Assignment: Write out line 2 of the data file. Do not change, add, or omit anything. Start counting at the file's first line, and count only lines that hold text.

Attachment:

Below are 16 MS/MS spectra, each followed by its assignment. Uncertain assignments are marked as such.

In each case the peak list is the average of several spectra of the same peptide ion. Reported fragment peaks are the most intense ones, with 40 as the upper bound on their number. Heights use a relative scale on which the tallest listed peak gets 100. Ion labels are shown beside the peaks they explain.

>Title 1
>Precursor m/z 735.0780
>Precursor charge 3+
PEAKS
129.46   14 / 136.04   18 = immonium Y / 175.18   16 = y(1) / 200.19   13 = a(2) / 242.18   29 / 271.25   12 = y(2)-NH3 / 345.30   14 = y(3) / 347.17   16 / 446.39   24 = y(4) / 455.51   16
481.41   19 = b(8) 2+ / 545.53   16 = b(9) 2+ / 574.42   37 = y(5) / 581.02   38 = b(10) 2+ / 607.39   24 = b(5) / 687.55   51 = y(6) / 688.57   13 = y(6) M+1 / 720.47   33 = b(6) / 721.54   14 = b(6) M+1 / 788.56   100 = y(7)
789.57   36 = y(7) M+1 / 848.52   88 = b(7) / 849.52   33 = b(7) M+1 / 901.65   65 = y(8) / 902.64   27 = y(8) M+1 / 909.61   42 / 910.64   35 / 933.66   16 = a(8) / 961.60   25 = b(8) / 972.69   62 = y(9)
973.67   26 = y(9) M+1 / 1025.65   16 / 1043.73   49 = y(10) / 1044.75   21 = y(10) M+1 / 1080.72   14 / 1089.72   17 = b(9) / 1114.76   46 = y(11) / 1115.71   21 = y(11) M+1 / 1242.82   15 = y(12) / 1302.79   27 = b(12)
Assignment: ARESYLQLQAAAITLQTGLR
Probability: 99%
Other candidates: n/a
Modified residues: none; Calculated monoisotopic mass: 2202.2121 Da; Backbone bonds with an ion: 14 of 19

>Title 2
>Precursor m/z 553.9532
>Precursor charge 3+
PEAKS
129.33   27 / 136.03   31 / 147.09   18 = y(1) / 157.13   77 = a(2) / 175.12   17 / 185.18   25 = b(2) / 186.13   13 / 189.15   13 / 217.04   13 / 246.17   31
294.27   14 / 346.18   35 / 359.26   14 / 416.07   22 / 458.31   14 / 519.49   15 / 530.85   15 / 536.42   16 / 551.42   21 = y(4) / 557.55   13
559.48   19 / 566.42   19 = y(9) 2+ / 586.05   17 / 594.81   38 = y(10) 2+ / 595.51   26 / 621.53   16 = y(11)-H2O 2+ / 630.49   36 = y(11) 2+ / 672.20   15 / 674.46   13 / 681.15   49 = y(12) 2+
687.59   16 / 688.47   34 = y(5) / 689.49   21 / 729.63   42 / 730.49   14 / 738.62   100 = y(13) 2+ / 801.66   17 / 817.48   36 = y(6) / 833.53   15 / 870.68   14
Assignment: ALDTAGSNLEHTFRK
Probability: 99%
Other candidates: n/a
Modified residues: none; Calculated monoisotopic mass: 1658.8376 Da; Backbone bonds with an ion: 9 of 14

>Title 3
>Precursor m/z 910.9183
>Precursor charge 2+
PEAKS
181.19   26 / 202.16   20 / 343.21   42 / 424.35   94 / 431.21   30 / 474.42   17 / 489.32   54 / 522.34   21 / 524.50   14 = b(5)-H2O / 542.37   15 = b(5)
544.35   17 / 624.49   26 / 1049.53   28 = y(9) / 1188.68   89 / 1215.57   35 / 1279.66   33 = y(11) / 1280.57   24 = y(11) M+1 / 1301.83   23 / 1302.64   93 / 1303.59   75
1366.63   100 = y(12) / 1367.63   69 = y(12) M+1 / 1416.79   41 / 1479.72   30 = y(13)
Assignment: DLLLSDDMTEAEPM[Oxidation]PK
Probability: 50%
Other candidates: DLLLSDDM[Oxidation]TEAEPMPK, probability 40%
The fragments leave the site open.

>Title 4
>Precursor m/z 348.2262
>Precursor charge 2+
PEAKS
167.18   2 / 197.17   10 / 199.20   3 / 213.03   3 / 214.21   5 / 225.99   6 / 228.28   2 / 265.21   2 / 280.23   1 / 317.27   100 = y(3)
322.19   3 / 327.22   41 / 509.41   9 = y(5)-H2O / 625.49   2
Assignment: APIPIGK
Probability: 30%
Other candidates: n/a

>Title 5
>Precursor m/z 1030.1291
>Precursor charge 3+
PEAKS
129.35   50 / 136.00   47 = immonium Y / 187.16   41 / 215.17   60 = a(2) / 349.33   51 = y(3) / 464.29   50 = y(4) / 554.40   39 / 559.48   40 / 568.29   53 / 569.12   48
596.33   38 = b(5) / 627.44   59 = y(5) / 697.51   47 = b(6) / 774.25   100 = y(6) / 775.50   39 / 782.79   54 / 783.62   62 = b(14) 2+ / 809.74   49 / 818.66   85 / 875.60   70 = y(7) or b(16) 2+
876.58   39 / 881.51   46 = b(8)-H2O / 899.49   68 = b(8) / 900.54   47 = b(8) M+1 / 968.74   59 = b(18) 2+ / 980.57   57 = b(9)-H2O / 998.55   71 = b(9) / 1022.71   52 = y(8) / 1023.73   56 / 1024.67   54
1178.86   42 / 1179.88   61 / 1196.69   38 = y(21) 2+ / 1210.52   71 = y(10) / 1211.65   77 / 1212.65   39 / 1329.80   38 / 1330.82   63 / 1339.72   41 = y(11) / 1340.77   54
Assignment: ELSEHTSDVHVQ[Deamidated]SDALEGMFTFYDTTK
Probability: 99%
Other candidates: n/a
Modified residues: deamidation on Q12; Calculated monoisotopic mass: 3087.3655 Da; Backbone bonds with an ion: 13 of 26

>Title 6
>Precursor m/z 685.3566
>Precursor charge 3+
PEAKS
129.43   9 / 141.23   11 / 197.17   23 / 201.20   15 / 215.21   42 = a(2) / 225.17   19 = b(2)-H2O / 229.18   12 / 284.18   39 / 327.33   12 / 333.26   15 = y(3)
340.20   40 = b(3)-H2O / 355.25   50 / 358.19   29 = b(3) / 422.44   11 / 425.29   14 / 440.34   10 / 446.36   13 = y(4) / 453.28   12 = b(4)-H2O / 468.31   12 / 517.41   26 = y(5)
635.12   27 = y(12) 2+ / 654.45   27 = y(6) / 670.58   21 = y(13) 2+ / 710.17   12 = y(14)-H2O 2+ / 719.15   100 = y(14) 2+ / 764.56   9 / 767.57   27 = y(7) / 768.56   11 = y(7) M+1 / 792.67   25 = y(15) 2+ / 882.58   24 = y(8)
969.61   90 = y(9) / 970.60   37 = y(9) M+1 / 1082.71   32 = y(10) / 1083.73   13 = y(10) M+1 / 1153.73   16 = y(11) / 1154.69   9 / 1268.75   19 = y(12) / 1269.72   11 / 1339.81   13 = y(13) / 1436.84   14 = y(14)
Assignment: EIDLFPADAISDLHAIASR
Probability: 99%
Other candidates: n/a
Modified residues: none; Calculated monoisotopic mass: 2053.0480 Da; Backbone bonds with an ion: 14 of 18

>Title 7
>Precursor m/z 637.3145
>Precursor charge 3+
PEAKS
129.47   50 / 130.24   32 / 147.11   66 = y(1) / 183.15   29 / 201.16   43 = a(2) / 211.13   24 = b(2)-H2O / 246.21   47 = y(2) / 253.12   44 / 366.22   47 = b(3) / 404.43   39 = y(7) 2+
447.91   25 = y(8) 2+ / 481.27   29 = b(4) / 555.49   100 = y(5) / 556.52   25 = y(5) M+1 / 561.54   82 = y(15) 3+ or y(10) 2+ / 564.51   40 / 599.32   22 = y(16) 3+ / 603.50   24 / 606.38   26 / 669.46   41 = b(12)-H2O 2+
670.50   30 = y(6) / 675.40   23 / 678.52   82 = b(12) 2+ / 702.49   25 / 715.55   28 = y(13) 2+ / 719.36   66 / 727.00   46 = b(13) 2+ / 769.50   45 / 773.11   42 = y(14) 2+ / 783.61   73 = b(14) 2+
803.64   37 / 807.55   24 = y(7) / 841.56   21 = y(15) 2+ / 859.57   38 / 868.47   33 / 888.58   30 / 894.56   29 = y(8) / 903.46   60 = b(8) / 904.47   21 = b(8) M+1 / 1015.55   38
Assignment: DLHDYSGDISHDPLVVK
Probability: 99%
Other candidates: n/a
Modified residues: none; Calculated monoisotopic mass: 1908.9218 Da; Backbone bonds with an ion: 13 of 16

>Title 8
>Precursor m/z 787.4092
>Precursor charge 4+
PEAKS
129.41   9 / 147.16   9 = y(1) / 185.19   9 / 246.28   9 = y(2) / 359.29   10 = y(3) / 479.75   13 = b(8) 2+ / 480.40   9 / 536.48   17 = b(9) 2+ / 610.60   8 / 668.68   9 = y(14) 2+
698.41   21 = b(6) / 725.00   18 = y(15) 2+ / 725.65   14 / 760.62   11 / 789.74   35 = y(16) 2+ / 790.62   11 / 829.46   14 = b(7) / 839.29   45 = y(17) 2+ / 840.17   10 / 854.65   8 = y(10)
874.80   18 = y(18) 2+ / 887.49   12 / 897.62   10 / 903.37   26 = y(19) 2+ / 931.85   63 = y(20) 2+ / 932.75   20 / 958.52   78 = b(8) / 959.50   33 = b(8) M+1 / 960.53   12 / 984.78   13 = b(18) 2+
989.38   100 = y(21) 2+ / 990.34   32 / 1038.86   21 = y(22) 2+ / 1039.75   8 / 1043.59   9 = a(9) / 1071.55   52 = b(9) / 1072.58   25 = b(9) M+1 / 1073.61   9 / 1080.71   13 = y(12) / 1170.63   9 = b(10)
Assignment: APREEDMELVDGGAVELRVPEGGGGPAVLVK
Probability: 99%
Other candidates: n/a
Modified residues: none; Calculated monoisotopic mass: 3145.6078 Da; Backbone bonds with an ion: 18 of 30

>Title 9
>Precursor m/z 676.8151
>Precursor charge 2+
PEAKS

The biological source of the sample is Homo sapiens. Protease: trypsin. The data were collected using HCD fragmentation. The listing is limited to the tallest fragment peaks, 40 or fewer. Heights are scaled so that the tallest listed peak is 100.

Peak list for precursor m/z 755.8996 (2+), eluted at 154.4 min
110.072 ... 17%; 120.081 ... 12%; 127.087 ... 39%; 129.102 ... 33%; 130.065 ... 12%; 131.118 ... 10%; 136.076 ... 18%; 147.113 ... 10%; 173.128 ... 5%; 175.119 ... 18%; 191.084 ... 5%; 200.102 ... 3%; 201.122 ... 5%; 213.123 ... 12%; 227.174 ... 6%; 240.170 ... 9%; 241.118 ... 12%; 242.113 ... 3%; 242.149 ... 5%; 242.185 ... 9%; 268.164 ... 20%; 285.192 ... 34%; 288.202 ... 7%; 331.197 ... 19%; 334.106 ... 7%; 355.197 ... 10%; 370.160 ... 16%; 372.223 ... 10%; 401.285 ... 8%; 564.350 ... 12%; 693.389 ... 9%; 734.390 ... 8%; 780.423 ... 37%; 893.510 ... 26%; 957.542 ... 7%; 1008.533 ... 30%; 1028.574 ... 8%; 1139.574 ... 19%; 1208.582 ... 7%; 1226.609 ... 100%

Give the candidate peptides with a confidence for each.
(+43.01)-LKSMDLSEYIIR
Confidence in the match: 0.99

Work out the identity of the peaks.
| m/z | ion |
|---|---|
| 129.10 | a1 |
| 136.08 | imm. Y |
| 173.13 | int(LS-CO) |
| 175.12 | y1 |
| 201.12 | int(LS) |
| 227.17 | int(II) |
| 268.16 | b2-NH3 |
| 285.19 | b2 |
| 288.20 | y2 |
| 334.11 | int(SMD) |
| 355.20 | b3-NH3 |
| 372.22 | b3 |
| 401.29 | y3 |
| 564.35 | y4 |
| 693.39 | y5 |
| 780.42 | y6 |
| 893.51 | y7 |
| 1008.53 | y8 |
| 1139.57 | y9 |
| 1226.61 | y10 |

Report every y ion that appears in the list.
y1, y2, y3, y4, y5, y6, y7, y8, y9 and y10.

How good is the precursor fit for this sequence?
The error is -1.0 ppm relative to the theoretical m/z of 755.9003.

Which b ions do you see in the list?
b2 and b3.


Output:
In each case the peak list is the average of several spectra of the same peptide ion. Reported fragment peaks are the most intense ones, with 40 as the upper bound on their number. Heights use a relative scale on which the tallest listed peak gets 100. Ion labels are shown beside the peaks they explain.